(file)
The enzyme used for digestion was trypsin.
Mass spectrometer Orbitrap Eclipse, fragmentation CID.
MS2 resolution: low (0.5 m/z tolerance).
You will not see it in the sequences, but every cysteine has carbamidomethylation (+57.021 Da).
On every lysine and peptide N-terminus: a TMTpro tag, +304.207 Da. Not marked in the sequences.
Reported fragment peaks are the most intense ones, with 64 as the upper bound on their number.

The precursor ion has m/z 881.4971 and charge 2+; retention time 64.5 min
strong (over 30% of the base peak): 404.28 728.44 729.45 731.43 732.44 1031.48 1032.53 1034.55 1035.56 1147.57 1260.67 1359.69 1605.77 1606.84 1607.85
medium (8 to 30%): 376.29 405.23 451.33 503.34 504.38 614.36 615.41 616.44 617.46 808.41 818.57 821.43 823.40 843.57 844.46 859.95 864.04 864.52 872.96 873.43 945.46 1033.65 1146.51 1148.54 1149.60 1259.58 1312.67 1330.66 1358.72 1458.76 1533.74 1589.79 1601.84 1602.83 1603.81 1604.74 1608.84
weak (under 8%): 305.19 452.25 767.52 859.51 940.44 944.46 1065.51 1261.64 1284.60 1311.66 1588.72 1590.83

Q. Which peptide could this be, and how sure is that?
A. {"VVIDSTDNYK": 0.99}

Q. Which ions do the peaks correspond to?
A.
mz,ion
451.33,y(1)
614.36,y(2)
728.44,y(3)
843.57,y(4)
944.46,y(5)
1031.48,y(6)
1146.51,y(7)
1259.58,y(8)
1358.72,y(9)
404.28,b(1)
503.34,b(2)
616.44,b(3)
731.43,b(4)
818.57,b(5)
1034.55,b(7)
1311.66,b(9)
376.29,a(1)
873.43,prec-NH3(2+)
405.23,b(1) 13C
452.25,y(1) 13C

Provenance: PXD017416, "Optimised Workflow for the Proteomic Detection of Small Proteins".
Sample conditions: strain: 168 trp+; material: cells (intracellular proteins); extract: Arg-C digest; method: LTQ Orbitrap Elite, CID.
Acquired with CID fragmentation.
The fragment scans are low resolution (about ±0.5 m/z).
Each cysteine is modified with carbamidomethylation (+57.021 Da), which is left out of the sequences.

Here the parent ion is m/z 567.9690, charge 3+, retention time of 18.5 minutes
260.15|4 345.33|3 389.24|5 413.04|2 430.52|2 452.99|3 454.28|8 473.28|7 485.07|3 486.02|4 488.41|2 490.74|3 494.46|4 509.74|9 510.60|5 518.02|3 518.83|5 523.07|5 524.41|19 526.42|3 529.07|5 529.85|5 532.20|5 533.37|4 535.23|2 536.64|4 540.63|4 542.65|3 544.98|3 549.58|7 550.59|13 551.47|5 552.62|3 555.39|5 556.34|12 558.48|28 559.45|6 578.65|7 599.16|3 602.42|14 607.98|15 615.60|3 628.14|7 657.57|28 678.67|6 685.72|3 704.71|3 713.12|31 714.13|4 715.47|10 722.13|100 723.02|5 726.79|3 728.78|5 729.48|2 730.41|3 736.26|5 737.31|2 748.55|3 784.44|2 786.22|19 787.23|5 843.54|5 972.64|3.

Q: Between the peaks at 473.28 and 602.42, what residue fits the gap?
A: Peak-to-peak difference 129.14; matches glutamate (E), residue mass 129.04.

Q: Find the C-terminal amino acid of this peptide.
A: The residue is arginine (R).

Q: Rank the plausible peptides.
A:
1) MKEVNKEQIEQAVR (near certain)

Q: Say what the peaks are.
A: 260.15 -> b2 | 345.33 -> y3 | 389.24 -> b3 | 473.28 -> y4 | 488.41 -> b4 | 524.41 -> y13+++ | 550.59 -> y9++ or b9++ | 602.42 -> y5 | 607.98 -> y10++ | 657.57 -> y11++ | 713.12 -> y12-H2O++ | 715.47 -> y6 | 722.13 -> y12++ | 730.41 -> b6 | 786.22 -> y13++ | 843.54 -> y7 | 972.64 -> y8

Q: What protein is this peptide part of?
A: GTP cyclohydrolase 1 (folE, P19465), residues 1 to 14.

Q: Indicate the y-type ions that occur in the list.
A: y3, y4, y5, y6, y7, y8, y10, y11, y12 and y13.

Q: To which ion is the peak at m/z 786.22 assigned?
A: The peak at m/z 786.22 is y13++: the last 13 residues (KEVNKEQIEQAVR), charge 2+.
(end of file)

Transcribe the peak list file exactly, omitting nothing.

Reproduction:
The enzyme used for digestion was trypsin.
Mass spectrometer Orbitrap Eclipse, fragmentation CID.
MS2 resolution: low (0.5 m/z tolerance).
You will not see it in the sequences, but every cysteine has carbamidomethylation (+57.021 Da).
On every lysine and peptide N-terminus: a TMTpro tag, +304.207 Da. Not marked in the sequences.
Reported fragment peaks are the most intense ones, with 64 as the upper bound on their number.

The precursor ion has m/z 881.4971 and charge 2+; retention time 64.5 min
strong (over 30% of the base peak): 404.28 728.44 729.45 731.43 732.44 1031.48 1032.53 1034.55 1035.56 1147.57 1260.67 1359.69 1605.77 1606.84 1607.85
medium (8 to 30%): 376.29 405.23 451.33 503.34 504.38 614.36 615.41 616.44 617.46 808.41 818.57 821.43 823.40 843.57 844.46 859.95 864.04 864.52 872.96 873.43 945.46 1033.65 1146.51 1148.54 1149.60 1259.58 1312.67 1330.66 1358.72 1458.76 1533.74 1589.79 1601.84 1602.83 1603.81 1604.74 1608.84
weak (under 8%): 305.19 452.25 767.52 859.51 940.44 944.46 1065.51 1261.64 1284.60 1311.66 1588.72 1590.83

Q. Which peptide could this be, and how sure is that?
A. {"VVIDSTDNYK": 0.99}

Q. Which ions do the peaks correspond to?
A.
mz,ion
451.33,y(1)
614.36,y(2)
728.44,y(3)
843.57,y(4)
944.46,y(5)
1031.48,y(6)
1146.51,y(7)
1259.58,y(8)
1358.72,y(9)
404.28,b(1)
503.34,b(2)
616.44,b(3)
731.43,b(4)
818.57,b(5)
1034.55,b(7)
1311.66,b(9)
376.29,a(1)
873.43,prec-NH3(2+)
405.23,b(1) 13C
452.25,y(1) 13C

Provenance: PXD017416, "Optimised Workflow for the Proteomic Detection of Small Proteins".
Sample conditions: strain: 168 trp+; material: cells (intracellular proteins); extract: Arg-C digest; method: LTQ Orbitrap Elite, CID.
Acquired with CID fragmentation.
The fragment scans are low resolution (about ±0.5 m/z).
Each cysteine is modified with carbamidomethylation (+57.021 Da), which is left out of the sequences.

Here the parent ion is m/z 567.9690, charge 3+, retention time of 18.5 minutes
260.15|4 345.33|3 389.24|5 413.04|2 430.52|2 452.99|3 454.28|8 473.28|7 485.07|3 486.02|4 488.41|2 490.74|3 494.46|4 509.74|9 510.60|5 518.02|3 518.83|5 523.07|5 524.41|19 526.42|3 529.07|5 529.85|5 532.20|5 533.37|4 535.23|2 536.64|4 540.63|4 542.65|3 544.98|3 549.58|7 550.59|13 551.47|5 552.62|3 555.39|5 556.34|12 558.48|28 559.45|6 578.65|7 599.16|3 602.42|14 607.98|15 615.60|3 628.14|7 657.57|28 678.67|6 685.72|3 704.71|3 713.12|31 714.13|4 715.47|10 722.13|100 723.02|5 726.79|3 728.78|5 729.48|2 730.41|3 736.26|5 737.31|2 748.55|3 784.44|2 786.22|19 787.23|5 843.54|5 972.64|3.

Q: Between the peaks at 473.28 and 602.42, what residue fits the gap?
A: Peak-to-peak difference 129.14; matches glutamate (E), residue mass 129.04.

Q: Find the C-terminal amino acid of this peptide.
A: The residue is arginine (R).

Q: Rank the plausible peptides.
A:
1) MKEVNKEQIEQAVR (near certain)

Q: Say what the peaks are.
A: 260.15 -> b2 | 345.33 -> y3 | 389.24 -> b3 | 473.28 -> y4 | 488.41 -> b4 | 524.41 -> y13+++ | 550.59 -> y9++ or b9++ | 602.42 -> y5 | 607.98 -> y10++ | 657.57 -> y11++ | 713.12 -> y12-H2O++ | 715.47 -> y6 | 722.13 -> y12++ | 730.41 -> b6 | 786.22 -> y13++ | 843.54 -> y7 | 972.64 -> y8

Q: What protein is this peptide part of?
A: GTP cyclohydrolase 1 (folE, P19465), residues 1 to 14.

Q: Indicate the y-type ions that occur in the list.
A: y3, y4, y5, y6, y7, y8, y10, y11, y12 and y13.

Q: To which ion is the peak at m/z 786.22 assigned?
A: The peak at m/z 786.22 is y13++: the last 13 residues (KEVNKEQIEQAVR), charge 2+.